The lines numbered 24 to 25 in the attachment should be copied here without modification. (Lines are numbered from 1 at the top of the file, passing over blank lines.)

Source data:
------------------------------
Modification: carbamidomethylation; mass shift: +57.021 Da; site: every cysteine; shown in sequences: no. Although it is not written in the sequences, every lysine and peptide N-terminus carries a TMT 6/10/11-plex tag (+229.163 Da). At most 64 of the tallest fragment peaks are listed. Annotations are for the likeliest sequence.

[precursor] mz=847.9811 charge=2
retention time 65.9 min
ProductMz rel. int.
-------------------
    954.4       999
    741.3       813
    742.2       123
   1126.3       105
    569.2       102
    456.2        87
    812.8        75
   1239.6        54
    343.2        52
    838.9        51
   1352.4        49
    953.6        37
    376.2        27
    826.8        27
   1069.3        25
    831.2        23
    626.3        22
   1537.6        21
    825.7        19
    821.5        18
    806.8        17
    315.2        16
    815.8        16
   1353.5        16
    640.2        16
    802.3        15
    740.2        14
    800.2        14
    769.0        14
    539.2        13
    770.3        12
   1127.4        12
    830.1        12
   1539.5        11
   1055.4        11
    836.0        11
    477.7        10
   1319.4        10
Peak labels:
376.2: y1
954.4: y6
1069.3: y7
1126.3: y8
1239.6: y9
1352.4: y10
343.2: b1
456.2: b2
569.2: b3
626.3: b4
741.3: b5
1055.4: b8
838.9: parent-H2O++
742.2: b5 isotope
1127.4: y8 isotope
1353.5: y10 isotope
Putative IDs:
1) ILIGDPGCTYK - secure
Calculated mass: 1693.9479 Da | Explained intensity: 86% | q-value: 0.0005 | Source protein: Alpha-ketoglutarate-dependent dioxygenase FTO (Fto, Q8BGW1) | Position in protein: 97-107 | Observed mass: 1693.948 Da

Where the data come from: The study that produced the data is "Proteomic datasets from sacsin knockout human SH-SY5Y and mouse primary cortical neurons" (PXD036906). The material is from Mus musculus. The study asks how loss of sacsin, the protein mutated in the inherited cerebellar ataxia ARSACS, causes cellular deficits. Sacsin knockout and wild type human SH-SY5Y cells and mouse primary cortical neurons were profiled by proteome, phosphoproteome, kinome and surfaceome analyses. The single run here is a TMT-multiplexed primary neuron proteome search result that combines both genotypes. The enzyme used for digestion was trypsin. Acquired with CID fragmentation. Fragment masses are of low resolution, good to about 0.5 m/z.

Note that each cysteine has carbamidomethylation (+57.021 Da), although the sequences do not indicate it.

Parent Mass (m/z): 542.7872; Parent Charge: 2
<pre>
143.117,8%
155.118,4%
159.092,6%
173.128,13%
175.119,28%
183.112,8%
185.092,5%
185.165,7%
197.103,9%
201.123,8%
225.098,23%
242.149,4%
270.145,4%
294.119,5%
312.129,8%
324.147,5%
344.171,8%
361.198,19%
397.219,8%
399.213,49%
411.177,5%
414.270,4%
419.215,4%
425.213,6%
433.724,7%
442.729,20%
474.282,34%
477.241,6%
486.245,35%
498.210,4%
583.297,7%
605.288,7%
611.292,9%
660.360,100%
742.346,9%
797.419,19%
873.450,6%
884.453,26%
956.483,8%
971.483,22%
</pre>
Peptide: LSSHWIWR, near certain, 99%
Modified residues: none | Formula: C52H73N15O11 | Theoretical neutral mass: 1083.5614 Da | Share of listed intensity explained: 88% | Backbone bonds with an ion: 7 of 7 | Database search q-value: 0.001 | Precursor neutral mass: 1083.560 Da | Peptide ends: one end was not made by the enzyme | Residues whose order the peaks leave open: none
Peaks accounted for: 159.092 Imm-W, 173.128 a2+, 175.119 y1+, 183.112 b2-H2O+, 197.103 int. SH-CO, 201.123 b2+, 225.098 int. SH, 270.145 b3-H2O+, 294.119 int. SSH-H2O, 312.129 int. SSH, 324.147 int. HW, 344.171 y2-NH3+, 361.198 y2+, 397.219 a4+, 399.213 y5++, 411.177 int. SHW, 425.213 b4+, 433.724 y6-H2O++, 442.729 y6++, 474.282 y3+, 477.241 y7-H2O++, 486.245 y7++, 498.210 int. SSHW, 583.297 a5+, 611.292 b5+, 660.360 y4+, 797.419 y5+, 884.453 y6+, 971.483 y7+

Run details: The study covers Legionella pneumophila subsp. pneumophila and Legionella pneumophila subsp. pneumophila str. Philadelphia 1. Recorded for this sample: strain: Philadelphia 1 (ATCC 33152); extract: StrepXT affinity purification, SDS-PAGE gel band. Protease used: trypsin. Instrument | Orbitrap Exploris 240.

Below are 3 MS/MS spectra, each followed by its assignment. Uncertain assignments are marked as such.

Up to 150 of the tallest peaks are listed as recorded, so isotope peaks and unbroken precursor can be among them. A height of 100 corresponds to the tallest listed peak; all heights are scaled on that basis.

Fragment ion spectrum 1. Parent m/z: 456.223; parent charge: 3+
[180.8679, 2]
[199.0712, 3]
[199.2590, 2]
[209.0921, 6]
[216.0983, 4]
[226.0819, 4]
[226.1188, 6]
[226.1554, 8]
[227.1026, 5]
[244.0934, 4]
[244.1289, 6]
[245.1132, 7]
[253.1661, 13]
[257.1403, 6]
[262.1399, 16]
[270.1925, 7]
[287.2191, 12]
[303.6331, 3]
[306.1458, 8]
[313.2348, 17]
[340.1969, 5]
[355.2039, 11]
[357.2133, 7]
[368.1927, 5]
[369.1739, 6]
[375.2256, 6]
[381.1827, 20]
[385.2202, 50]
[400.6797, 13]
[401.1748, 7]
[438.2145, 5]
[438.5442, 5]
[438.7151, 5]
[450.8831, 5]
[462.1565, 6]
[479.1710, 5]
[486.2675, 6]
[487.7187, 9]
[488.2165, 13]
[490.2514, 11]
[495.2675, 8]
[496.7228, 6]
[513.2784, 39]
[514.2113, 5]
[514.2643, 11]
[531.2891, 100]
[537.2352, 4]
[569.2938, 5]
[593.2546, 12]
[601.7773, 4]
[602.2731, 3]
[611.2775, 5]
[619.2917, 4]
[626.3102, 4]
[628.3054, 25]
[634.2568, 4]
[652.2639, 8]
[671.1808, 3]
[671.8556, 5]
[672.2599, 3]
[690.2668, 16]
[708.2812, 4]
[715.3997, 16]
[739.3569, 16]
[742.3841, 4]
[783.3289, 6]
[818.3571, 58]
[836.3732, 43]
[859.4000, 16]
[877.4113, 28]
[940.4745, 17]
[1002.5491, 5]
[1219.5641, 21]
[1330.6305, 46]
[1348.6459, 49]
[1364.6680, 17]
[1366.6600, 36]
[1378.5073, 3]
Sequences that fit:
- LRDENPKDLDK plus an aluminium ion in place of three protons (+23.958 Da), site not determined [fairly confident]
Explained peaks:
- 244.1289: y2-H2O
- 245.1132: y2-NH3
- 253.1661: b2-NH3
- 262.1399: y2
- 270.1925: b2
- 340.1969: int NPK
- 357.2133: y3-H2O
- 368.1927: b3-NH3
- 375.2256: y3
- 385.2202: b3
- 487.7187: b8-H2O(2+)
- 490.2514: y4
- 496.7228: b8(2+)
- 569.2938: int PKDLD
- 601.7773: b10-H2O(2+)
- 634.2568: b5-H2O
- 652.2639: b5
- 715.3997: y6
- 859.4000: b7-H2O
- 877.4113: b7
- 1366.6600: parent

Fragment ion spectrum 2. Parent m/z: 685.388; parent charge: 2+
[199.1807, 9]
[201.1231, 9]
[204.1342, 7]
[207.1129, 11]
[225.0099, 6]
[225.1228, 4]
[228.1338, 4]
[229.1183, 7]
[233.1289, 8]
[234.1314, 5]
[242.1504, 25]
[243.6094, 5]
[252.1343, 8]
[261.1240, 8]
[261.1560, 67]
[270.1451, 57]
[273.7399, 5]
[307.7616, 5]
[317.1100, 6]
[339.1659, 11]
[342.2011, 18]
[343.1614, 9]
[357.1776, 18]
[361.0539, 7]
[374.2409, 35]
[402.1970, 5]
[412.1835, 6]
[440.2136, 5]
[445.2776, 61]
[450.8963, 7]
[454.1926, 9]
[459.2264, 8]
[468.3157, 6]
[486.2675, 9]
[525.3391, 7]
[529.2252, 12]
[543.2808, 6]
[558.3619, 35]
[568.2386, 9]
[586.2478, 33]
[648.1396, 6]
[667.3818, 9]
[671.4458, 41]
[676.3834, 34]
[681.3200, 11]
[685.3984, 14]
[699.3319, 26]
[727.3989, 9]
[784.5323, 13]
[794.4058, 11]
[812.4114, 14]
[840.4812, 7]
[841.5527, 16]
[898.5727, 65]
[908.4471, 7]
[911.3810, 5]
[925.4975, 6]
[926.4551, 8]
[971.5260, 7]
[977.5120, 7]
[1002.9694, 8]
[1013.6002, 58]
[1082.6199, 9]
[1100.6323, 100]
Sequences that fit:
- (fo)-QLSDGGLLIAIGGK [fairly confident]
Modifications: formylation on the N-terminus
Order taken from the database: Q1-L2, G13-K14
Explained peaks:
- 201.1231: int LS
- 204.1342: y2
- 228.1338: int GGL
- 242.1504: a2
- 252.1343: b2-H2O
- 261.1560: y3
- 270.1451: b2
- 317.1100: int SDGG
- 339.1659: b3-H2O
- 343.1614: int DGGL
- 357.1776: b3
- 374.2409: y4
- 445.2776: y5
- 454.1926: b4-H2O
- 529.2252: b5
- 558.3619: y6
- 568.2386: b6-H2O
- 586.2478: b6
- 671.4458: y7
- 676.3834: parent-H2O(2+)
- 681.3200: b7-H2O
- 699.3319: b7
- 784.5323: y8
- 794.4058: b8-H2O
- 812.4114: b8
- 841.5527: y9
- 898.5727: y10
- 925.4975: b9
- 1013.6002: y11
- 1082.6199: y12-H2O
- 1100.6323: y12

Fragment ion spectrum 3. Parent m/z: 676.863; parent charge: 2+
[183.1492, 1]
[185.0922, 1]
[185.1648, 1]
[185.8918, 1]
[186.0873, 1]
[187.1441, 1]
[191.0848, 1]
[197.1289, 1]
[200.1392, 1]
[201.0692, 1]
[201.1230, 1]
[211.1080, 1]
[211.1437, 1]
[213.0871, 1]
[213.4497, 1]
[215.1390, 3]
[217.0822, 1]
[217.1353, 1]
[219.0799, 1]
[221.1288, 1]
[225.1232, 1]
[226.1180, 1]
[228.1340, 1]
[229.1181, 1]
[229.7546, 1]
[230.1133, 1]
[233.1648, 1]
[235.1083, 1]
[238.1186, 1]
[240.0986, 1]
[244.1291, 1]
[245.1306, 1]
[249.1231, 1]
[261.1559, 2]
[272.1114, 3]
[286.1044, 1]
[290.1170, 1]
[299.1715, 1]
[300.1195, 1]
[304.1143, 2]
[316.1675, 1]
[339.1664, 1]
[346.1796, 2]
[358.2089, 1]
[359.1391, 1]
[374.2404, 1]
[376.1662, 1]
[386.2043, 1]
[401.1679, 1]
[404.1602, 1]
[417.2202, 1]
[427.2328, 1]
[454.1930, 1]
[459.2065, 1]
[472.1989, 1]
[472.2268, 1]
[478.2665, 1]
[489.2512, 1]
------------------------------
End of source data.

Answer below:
    825.7        19
    821.5        18